General Motors introduced America to the Chevrolet Volt at the 2007 Detroit Auto Show as a low-slung concept car that would someday be the future of motorized transportation. It would go 40 miles on battery power alone, promised G.M., after which it would create its own electricity with a gas engine. Three and a half years — and one government-assisted bankruptcy later — G.M. is bringing a Volt to market that makes good on those two promises. The problem is, well, everything else.
For starters, G.M.’s vision turned into a car that costs $41,000 before relevant tax breaks … but after billions of dollars of government loans and grants for the Volt’s development and production. And instead of the sleek coupe of 2007, it looks suspiciously similar to a Toyota Prius. It also requires premium gasoline, seats only four people (the battery runs down the center of the car, preventing a rear bench) and has less head and leg room than the $17,000 Chevrolet Cruze, which is more or less the non-electric version of the Volt.
In short, the Volt appears to be exactly the kind of green-at-all-costs car that some opponents of the bailout feared the government might order G.M. to build. Unfortunately for this theory, G.M. was already committed to the Volt when it entered bankruptcy. And though President Obama’s task force reported in 2009 that the Volt “will likely be too expensive to be commercially successful in the short term,” it didn’t cancel the project.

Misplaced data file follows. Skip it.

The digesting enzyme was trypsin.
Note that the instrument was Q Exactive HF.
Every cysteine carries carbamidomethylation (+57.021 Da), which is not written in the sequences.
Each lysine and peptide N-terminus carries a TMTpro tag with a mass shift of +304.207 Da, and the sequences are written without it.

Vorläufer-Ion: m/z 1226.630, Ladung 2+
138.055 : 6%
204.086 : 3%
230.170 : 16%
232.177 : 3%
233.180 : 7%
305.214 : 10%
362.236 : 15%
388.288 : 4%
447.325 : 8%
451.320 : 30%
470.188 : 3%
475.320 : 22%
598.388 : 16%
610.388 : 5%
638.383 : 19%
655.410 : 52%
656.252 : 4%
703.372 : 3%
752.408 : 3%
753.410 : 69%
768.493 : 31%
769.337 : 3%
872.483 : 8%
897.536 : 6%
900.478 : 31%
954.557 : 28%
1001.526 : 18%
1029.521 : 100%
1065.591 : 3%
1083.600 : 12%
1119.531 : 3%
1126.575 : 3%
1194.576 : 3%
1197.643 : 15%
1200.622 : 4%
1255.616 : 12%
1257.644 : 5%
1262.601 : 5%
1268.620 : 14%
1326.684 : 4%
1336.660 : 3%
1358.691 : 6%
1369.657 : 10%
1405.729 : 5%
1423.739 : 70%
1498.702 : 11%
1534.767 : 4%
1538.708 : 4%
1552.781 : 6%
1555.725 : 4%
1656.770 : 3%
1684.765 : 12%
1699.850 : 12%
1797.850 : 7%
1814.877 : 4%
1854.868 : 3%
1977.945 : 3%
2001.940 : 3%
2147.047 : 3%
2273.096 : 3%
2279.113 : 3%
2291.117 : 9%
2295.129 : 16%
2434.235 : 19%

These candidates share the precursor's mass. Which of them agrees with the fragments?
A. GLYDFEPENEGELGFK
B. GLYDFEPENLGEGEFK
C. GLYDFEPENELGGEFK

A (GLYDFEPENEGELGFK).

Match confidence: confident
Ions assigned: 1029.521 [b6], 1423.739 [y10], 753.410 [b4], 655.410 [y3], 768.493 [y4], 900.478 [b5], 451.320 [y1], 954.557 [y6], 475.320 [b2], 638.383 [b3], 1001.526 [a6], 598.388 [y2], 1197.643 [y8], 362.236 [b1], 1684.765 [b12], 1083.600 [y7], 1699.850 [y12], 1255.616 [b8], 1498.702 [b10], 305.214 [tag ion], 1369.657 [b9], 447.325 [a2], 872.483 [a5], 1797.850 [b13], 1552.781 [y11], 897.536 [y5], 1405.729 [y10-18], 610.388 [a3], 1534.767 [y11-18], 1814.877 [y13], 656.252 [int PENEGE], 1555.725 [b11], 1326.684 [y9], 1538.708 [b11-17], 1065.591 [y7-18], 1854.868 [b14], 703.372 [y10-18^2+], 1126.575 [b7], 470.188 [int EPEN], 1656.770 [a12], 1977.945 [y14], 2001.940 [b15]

Nor did the government or G.M. decide to sell the Volt at a loss, which, paradoxically, might have been the best hope for making it profitable. Consider the Prius. Back in 1997, Toyota began selling the high-tech, first-of-its-kind car in Japan for about $17,000, even though each model cost $32,000 to build.
By taking a loss on the first several years of Prius production, Toyota was able to hold its price steady, and then sell the gas-sippers in huge numbers when oil prices soared. Today a Prius costs roughly the same in inflation-adjusted dollars as those 1997 models did, and it has become the best-selling Toyota in the United States after the evergreen Camry and Corolla.